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The development of simple survival prediction models for blunt trauma victims treated at Asian emergency centers

DOI: 10.1186/1757-7241-20-9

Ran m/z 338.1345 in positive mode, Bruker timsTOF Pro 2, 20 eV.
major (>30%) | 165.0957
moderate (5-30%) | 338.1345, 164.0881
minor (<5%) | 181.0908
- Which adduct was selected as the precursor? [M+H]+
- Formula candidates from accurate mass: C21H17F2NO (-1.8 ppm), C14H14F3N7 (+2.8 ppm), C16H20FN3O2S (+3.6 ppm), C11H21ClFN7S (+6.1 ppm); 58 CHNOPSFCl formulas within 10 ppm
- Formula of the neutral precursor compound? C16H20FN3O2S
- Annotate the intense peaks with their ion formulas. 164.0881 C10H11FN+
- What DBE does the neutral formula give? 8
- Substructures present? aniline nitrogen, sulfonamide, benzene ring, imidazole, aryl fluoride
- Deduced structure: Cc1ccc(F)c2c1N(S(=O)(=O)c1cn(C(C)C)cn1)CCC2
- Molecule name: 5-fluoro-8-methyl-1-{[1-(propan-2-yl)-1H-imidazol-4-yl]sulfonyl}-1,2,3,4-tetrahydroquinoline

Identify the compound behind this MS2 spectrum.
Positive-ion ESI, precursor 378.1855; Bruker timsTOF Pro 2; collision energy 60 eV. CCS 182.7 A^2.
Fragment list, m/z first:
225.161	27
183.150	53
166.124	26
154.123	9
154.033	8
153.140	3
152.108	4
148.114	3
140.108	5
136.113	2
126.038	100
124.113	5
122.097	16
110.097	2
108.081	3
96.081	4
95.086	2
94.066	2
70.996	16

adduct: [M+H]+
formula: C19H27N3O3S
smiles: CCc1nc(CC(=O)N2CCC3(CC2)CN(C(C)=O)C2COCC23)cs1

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The data of 10,210 blunt trauma patients not missing both the binary outcome data about survival and the data necessary for Ps calculation by The Trauma and Injury Severity Score (TRISS) method were extracted from the Japan Trauma Data Bank (2004-2007) and analyzed. Half (5,113) of the data was allocated to a derivation data set, with the other half (5,097) allocated to a validation data set. The data of 6,407 blunt trauma victims from the trauma registry of Khon Kaen Regional Hospital in Thailand were analyzed for validation. The logistic regression models included age, the Injury Severity Score (ISS), the Glasgow Coma Scale score (GCS), systolic blood pressure (SBP), respiratory rate (RR), and their coded values (cAGE, 0-1; cISS, 0-4; cSBP, 0-4; cGCS, 0-4; cRR, 0-4) as predictor variables. The coefficients were simplified by rounding off after the decimal point or choosing 0.5 if the coefficients varied across 0.5. The area under the receiver-operating characteristic curve (AUROCC) was calculated for each model to measure discriminant ability.A group of formulas (log (Ps/1-Ps) = logit (Ps) = -9 + cISS - cAGE + cSBP + cGCS + cRR/2, where -9 becomes -7 if the predictor variable of cRR or cISS is missing) was developed. Using these formulas, the AUROCCs were between 0.950 and 0.964. When these models were applied to the Khon Kean data, their AUROCCs were greater than 0.91. Conclusion: These equations allow physicians to perform real-time assessments of survival by easy mental calculations at Asian emergency centers, which are overcrowded with blunt injury victims of traffic accidents.The Trauma and Injury Severity Score (TRISS) [1,2] is a standard method for estimating survival and is often used to evaluate the quality of trauma care. However, it requires the Injury Severity Score (ISS) [3], the Revised Trauma Score (RTS) [4] calculated based on the Glasgow Coma Scale score (GCS), the systolic blood pressure (SBP), the respiratory rate (RR), and the categorically cod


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